Ok, so you’re about to start your first story mapping workshop with a fresh group of participants. You’ve prepared everything down to a T: from slide deck and sticky notes to shiny sets of ballpoint pens on the tables.
But how will you fare once all of those currently empty chairs have been filled?
What did you just say… calibrate?
User stories are a way to capture the requirements of your to-be-designed service in ‘business speak’. They’re built using a fixed pattern:
As a (who)
I want to (what)
So that (why)
The ‘who’ refers to the types of users of your service, the ‘what’ to the various actions those users can take, and the ‘why’ is – indeed – the intended outcome or result.
User stories are extremely useful when you want to develop a service from your customer’s point of view. They’re even more useful when they haven’t been written by a business analyst, but co-created together with your customers, employees and other stakeholders. That’s what the story mapping workshop is all about: creating the best user stories possible.
The quality of user stories largely depends on how they’re calibrated. It’s possible to use stories on various levels, such as the business level and the application level.
By calibrating your user stories you ensure that the participants in your workshop write the stories at the level you want. If you skip this step, you’ll find yourself in trouble.
A user story mapping workshop is all about creating the best user stories possible.
Understood. But how does it work?
When all user stories are formulated with the desired level in mind, it’s much easier to build a good story map. For a first workshop, it’s best to stick to the business level or the task level. This is done by introducing application-agnostic thinking, i.e. by establishing a framework that is far removed from the organization’s existing application landscape.
That’s quite a challenge, because your participants often have extensive ideas about what the desired application should look like and what features it should have.
A classic example of a user story at too low a level is this:
As a cashier
I want to have all of the items that are out of stock appear in red on my screen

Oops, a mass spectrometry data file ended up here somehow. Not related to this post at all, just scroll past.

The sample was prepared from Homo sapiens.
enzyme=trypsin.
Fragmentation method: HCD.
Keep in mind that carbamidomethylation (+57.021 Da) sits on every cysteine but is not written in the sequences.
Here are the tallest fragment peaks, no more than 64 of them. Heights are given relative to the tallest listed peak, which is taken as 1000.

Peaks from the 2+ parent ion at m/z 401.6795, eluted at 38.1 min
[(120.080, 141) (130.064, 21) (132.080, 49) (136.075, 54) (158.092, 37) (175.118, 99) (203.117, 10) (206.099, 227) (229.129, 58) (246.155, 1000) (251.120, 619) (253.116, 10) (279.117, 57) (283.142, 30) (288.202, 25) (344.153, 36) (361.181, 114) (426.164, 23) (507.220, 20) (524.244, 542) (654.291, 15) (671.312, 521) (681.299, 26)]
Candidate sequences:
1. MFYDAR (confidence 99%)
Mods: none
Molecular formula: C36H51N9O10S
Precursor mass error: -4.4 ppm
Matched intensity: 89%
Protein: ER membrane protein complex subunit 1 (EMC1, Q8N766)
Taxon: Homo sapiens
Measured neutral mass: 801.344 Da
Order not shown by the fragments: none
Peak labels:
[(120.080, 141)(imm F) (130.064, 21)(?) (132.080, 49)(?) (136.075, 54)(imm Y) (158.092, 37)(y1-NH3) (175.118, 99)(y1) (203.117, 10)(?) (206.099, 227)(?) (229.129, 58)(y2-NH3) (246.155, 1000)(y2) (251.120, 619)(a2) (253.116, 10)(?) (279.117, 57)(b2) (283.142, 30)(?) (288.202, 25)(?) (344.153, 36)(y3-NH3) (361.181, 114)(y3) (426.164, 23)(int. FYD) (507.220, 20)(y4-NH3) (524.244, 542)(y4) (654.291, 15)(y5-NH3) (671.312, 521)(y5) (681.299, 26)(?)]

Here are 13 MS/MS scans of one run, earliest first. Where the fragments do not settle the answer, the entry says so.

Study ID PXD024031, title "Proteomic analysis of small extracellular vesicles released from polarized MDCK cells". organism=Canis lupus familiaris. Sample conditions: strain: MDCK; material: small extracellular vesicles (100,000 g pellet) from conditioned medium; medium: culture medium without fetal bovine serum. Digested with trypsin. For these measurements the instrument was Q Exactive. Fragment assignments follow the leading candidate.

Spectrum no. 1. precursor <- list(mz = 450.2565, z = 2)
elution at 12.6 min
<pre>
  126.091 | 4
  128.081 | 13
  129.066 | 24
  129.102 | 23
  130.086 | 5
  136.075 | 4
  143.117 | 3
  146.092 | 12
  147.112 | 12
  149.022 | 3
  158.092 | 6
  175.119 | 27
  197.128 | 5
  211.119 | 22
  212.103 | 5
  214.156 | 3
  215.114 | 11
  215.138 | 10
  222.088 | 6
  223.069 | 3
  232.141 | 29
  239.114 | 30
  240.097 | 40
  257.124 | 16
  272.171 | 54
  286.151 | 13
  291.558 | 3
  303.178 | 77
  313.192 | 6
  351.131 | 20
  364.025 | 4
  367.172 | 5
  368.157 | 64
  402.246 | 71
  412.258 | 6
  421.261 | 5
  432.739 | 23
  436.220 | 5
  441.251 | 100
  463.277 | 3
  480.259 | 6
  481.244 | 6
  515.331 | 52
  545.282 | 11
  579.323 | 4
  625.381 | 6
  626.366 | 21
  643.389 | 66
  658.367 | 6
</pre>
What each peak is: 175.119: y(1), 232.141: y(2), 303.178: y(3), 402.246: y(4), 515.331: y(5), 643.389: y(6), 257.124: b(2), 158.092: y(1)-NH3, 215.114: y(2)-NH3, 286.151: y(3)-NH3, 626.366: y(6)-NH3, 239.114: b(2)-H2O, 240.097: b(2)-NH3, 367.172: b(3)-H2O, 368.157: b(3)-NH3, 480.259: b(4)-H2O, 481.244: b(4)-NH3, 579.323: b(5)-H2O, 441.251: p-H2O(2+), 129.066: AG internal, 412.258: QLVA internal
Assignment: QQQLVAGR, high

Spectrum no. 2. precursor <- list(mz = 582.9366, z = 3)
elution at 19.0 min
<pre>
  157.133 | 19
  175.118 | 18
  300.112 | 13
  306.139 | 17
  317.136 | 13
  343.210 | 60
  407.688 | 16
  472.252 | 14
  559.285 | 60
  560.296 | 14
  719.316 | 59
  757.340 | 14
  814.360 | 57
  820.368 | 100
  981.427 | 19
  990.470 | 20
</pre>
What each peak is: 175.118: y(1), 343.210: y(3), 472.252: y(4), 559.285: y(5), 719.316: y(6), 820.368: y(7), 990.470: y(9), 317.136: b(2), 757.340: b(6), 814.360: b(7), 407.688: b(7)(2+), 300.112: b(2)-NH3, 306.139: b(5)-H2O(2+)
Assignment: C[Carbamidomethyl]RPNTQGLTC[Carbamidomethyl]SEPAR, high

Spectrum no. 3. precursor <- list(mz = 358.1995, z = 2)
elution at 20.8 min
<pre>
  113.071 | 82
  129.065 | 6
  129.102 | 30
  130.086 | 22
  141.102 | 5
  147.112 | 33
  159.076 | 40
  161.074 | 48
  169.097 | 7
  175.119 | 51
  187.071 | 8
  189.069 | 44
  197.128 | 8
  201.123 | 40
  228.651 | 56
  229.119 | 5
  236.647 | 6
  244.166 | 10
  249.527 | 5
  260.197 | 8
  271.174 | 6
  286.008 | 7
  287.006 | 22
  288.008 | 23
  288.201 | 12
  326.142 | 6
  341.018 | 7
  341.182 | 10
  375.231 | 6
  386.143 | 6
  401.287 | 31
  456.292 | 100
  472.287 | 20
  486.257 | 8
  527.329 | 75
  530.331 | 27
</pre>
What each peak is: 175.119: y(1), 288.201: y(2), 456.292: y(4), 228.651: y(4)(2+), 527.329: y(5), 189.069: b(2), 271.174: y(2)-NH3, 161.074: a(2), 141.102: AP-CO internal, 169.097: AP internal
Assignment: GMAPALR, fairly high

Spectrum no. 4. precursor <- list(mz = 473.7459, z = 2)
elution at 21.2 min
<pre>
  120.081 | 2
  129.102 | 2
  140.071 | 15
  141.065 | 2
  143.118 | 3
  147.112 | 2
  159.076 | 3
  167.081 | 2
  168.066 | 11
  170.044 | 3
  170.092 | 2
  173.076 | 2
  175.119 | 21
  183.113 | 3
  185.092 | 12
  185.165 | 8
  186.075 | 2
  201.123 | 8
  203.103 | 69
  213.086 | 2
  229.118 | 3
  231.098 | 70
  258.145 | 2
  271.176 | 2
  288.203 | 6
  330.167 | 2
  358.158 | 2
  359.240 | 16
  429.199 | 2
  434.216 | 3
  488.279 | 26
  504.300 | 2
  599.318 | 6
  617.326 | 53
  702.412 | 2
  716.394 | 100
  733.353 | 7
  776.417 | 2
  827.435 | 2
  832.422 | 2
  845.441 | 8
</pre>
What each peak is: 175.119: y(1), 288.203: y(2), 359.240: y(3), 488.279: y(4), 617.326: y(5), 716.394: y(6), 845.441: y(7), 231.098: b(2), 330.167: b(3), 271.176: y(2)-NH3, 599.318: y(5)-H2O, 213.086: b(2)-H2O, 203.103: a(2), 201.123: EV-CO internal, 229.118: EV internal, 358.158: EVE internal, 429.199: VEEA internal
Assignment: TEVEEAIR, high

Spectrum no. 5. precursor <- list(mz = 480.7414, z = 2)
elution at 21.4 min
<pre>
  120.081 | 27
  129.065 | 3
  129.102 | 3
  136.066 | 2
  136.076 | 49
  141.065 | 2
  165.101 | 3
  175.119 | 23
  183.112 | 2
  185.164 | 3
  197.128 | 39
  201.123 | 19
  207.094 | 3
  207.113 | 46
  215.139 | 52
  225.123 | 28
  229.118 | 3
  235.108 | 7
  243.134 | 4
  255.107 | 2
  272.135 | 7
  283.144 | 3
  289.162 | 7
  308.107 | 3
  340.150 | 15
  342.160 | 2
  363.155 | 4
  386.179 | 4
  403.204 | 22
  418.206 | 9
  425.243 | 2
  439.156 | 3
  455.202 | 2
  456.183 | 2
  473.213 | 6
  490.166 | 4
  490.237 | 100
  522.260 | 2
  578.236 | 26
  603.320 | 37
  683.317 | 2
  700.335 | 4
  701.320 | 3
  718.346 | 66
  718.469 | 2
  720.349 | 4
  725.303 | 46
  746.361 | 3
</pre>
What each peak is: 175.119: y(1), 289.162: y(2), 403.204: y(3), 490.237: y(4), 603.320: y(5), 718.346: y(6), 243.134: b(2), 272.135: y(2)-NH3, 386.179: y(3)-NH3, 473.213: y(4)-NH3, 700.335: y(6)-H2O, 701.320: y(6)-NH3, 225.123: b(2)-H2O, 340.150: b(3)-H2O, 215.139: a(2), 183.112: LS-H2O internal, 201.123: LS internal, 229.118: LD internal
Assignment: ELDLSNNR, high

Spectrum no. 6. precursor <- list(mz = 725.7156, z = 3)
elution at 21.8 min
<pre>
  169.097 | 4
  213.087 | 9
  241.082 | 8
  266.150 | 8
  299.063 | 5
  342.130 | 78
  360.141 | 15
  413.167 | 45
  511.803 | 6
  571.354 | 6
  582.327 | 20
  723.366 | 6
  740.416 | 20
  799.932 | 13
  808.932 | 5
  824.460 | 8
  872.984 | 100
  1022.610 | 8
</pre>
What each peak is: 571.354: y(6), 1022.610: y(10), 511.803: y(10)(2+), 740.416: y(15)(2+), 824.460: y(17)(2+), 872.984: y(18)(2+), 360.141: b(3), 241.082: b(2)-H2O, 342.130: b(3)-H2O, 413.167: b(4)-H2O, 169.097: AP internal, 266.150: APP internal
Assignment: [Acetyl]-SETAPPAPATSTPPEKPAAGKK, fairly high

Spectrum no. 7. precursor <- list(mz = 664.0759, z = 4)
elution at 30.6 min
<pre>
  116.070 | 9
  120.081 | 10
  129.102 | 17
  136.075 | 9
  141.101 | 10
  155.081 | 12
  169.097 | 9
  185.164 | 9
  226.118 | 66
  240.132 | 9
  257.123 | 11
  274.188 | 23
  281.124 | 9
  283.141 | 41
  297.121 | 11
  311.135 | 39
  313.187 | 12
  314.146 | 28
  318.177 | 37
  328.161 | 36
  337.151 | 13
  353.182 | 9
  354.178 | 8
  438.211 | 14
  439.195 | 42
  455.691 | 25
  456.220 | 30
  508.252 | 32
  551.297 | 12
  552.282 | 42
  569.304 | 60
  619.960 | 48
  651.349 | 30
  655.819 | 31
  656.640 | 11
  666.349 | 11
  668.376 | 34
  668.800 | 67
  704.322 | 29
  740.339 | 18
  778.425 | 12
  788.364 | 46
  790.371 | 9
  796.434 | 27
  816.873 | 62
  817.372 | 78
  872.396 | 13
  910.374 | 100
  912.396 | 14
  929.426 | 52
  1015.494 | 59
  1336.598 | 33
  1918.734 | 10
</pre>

So that I can inform the customer that the item he wants is currently not available and has to be ordered
When sticking to the task level, you avoid focusing too much on a specific implementation. Later on, you can dive deeper into the user stories and develop them on a functional or an application level – via a workshop or not.
The above example can be brought to the right level (or calibrated) by rewriting it as follows:
As a cashier
I want to know which items are out of stock
So that I can inform the customer that it is currently not available and has to be ordered
See how we have refrained from limiting our service’s implementation options? Sure, the out-of-stock items may be shown in red on the cashier’s screen, but they may be indicated in a different way just as well. For example, they can be listed in a completely separate category or get a certain symbol as prefix.
Putting it into practice
A good way to make sure that your workshop participants are on the right track is to make them write a handful of dummy user stories. They’ll gain useful experience before they start writing user stories for their organization’s new service.
You can go about this by giving a few examples of user stories in which you’ve purposely made a few errors and ask your workshop attendees to correct them.
Afterwards, present a fictional situation far removed from their organization’s ecosystem and have the participants craft user stories about it. Calibrate where necessary and keep it up until everyone’s on the same wavelength.
Once that’s the case, you can start with the user stories that form the true heart of your workshop.
To extract the maximum amount of value from a story mapping workshop, make sure that all stories are written at the same level. Give your workshop participants sufficient time to practice the technique using a fictional example before they start working on the stories for their organization’s service design.
This post contains several tips for writing great user stories at business level.